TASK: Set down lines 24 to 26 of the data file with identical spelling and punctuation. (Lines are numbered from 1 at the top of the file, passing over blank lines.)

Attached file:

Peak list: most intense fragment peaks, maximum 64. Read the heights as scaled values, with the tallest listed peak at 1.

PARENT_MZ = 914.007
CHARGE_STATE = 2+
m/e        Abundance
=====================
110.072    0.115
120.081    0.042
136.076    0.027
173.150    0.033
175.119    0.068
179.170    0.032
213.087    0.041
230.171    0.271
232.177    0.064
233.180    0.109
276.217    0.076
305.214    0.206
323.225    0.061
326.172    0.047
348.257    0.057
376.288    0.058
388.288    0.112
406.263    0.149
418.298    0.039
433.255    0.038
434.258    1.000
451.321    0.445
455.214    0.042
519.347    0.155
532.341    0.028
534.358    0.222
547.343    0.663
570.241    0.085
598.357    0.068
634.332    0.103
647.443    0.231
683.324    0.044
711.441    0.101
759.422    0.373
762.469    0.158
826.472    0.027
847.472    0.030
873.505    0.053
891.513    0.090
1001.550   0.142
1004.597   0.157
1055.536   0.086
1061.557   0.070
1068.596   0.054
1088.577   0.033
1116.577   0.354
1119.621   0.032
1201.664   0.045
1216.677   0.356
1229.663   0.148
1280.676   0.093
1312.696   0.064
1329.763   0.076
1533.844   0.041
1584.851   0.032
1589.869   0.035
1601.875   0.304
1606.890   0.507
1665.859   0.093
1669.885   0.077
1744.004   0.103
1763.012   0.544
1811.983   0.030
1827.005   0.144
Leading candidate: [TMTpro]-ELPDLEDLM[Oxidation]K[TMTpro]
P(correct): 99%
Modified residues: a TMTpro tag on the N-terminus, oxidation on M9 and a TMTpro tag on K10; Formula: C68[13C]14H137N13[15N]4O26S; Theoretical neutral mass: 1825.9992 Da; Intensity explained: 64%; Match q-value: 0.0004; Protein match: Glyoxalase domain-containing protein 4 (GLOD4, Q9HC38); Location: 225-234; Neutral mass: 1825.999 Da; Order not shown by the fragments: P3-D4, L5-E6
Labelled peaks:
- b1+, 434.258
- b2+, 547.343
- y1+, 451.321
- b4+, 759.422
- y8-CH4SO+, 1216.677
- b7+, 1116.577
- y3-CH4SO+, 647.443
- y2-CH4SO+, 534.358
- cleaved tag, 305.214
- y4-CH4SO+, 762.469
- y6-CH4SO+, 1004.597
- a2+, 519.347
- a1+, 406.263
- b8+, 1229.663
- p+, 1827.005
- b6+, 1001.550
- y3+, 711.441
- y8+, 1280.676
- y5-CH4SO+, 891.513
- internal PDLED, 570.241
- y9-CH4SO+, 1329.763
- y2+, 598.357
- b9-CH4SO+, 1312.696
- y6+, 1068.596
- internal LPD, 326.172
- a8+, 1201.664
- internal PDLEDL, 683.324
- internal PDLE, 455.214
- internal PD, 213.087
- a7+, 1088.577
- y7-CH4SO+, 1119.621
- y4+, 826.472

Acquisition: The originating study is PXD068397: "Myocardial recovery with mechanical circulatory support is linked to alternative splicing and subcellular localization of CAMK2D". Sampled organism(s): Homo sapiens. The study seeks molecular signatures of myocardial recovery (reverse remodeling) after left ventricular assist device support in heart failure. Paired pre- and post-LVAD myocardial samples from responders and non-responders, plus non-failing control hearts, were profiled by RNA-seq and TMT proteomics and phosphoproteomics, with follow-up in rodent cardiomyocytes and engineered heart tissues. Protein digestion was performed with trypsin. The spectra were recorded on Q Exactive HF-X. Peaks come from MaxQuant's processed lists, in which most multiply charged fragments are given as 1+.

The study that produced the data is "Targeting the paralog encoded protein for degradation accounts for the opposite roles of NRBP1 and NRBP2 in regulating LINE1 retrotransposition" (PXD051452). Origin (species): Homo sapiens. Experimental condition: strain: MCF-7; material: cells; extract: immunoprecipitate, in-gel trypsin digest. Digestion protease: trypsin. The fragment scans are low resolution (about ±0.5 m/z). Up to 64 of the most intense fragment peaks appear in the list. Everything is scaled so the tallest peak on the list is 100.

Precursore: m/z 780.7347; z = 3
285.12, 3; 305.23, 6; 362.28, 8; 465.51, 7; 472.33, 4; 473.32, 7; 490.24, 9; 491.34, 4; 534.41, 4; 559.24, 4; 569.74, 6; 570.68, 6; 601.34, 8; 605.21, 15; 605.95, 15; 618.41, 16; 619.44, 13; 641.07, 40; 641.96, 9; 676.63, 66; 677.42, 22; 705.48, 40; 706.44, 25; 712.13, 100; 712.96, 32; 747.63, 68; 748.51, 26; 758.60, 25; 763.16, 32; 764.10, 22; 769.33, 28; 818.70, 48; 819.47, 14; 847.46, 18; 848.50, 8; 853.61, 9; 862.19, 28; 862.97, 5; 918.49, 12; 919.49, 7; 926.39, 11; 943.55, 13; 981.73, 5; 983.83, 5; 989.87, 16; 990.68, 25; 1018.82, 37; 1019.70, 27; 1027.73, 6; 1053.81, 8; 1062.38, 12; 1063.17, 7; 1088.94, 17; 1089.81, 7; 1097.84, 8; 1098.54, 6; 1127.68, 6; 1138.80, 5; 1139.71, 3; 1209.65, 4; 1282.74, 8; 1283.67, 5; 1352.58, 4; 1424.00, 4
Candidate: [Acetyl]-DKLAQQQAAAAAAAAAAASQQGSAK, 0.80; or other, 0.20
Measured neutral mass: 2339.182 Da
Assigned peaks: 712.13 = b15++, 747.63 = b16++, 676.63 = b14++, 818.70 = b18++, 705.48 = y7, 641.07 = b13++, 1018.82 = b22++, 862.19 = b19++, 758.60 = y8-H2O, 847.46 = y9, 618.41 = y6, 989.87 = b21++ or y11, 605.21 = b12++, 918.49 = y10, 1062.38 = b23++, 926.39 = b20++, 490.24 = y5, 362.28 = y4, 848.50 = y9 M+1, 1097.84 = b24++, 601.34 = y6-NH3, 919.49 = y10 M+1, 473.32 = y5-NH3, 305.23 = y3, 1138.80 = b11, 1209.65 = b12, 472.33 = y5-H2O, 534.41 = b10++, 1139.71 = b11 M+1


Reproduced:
418.298    0.039
433.255    0.038
434.258    1.000